Offshore Socal Trifecta topped off with a Cow. 08/20-08/23 on the Islander


Almost A Member
Sep 20, 2017
San Diego
Erick Thacker
Boat Name
Took a 2.5 day trip on the Islander this weekend.

Here's the short:

Fished the NW point of San Clemente on Saturday, Tanner Bank Sunday morning then back to the original spot Sunday afternoon. Got nothing the first day, went 0/2 on 40-60 lb BFT, both bit the hook off. Shoulda set the hook a little earlier, lesson learned and applied next day. Second day woke up at Tanner Bank and fished for good grade yellows, got 1 yellow about 12 lbs and a dorado about the same. Moved back to original location and got a nice afternoon bite on 30-50 lb tuna, went 2/2 at 25 and 30lbs each. Way stoked, trifecta in one day!

Then as we're leaving, everyone's got their stuff put away and broken down, and the skipper stops on a "nice looking school." I jump up from dinner and grab my flat fall gear, make 3 drops and on the 3rd drop feel like I hit the bottom. Crank a couple times, and the "bottom" starts pulling and dumps half my spool. 30 minutes later my PB comes over the rail with 4 gaffs in it, tapes out to 200. Cherry on top of an amazing trip, I highly recommend the Islander for any length of trip. Crew, from the top down, were top notch.

The Long:

Left Friday night after a slight delay, the boat had been out the night before and was a little late getting in. Scheduled to leave at 8, left at like 8:15 so no biggie. Stopped for bait and rigged up while getting bait to fast forward to sleeping. Get the word we're going rockfishing lol JK bluefin the first day and maybe tanner the next for yellows and go from there. I'd been on a couple trips last year and 1 this year that zigged for kelps instead of BF or bust, so I'm stoked to get on a BF trip with some good weather in the forecast. It was basically a lake out there the entire weekend.

Wake up Saturday to a big crowd of boats, both sporties and private boats. All in all the traffic ended up not too bad and we didn't have any issues with PB'ers fishing the chum line etc. There was a lot of fish spread out so I think everyone was finding their own. We found our own little spot of fish and drifted a couple spots for several hours each for some good grade (40-60 lb with some +'s thrown in up to 70-80). A lot of us stepped down to 20, 25, and 30 lb to try to get a bite. I go 0/2 fishing 30 lb gold label on a TAC10ii/GFGR800L and a #2 hook, both hooks get bit off. Should've set my hooks a little earlier, lesson learned and applied. Boat ends up with about 25 bluefin for the day, with double that in casualties. The first day was definitely humbling, but my buddies got into some so I'm stoked for them. Food all day was crazy good, pancakes in the morning, pulled pork mac and cheese for lunch, and RACK OF FREAKING LAMB for dinner holy crap. The cook Mike put some amazing food in our faces the whole trip, I'm still full lol.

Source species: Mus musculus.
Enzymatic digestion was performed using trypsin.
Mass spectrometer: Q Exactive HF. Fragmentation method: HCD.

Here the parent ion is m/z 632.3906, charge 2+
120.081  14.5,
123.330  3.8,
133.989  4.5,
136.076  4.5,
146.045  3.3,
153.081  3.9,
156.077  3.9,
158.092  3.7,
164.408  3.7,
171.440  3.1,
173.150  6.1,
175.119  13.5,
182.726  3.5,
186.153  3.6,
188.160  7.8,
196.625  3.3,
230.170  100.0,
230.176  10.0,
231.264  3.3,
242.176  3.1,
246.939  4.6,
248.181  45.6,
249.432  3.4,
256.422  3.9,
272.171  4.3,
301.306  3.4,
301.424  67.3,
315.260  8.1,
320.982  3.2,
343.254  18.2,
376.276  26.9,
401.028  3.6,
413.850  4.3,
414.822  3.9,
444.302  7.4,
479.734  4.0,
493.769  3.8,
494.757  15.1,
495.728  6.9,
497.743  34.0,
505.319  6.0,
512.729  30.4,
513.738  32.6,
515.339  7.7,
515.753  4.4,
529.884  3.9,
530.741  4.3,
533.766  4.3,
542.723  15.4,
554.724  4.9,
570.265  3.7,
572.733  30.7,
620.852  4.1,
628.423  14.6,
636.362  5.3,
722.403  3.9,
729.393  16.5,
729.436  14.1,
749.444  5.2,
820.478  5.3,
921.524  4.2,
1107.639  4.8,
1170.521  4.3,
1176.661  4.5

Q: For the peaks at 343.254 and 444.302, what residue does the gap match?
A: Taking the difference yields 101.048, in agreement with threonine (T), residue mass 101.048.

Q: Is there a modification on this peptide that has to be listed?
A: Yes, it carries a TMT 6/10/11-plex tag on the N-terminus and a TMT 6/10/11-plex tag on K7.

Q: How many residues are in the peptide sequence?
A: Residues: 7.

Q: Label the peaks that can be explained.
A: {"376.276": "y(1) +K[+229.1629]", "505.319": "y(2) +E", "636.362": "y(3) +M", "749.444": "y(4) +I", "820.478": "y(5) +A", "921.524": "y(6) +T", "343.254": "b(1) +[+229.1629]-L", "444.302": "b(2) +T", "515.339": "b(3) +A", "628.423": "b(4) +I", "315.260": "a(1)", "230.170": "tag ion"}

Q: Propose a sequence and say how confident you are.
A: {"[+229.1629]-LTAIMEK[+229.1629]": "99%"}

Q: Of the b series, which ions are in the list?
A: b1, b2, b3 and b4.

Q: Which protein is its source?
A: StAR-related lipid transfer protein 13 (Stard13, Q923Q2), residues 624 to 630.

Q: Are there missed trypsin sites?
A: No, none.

Wake up yesterday to flat calm weather at the tanner. Fishing's a little slow with less current than necessary, but we all pick away at nice grade yellows, 10-35 pounds. There were a couple serious toads caught, very awesome to see that grade of yellows after so many trips of the rats. Tons of other variety, some small bluefin, sheepshead, rockcod, sculpin, whitefish, and all the bonies you wanted. Dorado even made a showing with 3 caught, I end up with a yellow and a dodo on the same setup from the day before. Very stoked and ready to move back into the zone for the afternoon bite and a shot at redemption.

Get back to the area about 1pm and start looking. We looked around for a while, maybe 2 hours total and make a couple short stops. Would get maybe 1 or 2 but no major action. We finally find a good spot of fish and start pitching bait like crazy, the fish stick with us and boiled around the boat for several hours. For awhile it was just short of pandemonium, with fish coming over the rail at a steady rate. What worked was finding the quality bait that would swim down or out immediately and changing your bait right away if neither of those happened. I probably changed my bait 50 times in 2-3 hours.